Artifact: A Drafting Guide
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Many players consider the Draft mode to be much better than Constructed in Artifact for a couple of reasons:
- The games are more diverse since you don’t face similar strategies from one game to another.
- Your wallet doesn’t matter, as everyone plays the cards they draw/pick.
Drafting in Artifact is a separate skill that needs to be mastered along with playing the actual game.
There are two main Draft modes in Artifact: Phantom Draft and Keeper’s Draft. In Phantom Draft, you keep the cards only until the end of the Gauntlet, whether it’s Standard or Prize Play. Keeper’s Draft is accessible in Prize play alone, it costs 2 Event Tickets and 5 Packs to participate, but you keep all the cards you drafted and can immediately use them in Constructed.
How to Draft
Upon entering a Draft Mode, you need to draw 60 cards from multiple packs. The first pack you are given has 12 cards, and one of them is a hero. You pick 2 cards that are added to your temporary collection and move to the next pack, this time with 10 cards. Each incomplete pack you find was previously given to other players who took the cards from it. The decks you take cards from yourself are also later sent to other drafters.
With each set of 12 cards, you must pick one hero. So, if there are only 2 cards in a pack and you haven’t chosen a hero from this set, one of them will be a hero.
When the Draft phase has finished, you need to compose a deck out of the 60 cards you drew (including the heroes and items). On top of the Drafted heroes you can use the stock ones, there are three per each color.
How to practice Artifact Draft
Nothing stops you from starting Phantom Draft in Standard Play and just abandoning the Gauntlets after the Draft phase. You can also use draft simulation tools like this one to practice Draft even without running the game client.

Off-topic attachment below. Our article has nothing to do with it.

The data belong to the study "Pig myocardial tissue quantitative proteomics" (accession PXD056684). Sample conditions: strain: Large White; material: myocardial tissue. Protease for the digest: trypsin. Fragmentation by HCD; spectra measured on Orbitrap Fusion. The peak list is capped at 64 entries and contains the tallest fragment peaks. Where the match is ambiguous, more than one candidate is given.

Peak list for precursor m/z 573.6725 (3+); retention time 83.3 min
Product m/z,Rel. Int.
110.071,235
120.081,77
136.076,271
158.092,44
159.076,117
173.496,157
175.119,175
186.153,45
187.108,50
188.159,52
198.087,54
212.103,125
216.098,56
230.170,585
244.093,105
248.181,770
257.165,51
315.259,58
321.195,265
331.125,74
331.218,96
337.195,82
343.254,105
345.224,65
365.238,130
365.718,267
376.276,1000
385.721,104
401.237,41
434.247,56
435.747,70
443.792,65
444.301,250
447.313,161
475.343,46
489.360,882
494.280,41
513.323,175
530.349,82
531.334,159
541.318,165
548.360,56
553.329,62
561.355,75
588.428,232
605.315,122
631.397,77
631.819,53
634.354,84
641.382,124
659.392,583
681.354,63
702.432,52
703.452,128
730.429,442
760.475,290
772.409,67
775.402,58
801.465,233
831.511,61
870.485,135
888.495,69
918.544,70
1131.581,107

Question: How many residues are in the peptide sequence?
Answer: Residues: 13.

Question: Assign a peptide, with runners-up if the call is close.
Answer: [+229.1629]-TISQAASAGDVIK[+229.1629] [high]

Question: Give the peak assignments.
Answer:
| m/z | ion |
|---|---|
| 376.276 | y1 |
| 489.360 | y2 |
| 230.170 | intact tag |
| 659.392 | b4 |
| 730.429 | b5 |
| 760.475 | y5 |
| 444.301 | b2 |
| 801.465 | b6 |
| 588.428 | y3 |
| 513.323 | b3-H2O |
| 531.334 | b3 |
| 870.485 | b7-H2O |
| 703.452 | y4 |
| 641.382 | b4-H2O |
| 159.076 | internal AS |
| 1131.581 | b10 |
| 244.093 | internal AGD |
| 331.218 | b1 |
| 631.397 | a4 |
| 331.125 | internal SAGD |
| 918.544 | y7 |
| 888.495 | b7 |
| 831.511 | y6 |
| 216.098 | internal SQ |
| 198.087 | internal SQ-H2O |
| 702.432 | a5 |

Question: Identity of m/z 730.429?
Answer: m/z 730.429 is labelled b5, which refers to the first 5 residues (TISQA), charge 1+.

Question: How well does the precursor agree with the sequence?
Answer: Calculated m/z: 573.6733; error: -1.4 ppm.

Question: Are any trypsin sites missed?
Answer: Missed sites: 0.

Artifact Draft Pro Tips
- Pay extra special attention to the heroes you choose, because they contribute to 15 out of 40 minimum cards in your deck.
- Learn about the main deck cards, heroes and items that are basically auto pick in Draft. Many sites hold databases of cards broken into tiers, and you can use them as a starting point. I recommend DrawTwo.gg, a project supported by Team Liquid, as it contains expertly chosen lists.
- Keep your options open for the first couple of deck sets and pick cards that are higher on the tier list. There are no time limitations during the draft, and technically nothing is stopping you from alt-tabbing to a browser window or using the phone to consult with external resources.
- When you move to the third deck set, start looking at the cards and colors that work with the ones you’ve already drafted.
- Look for synergy. Bounty Hunter’s signature card works excellent with Payday, Kanna’s signature card excels with Diabolic Revelation. This is the kind of synergy you need.
- Keep in mind the ratios of colors and mana costs. You don’t want to end up with 30 cards and 1-2 heroes of the same color.
- Keep in mind the cost of items you choose. If you are building up a control deck that doesn’t rely on frequent kills (e.g., mono blue), you won’t have enough money for expensive items. You don’t want to sit on excess gold at the same time, so try to balance it out.
- Aim to use 2 or 3 colors and get the best cards from each color.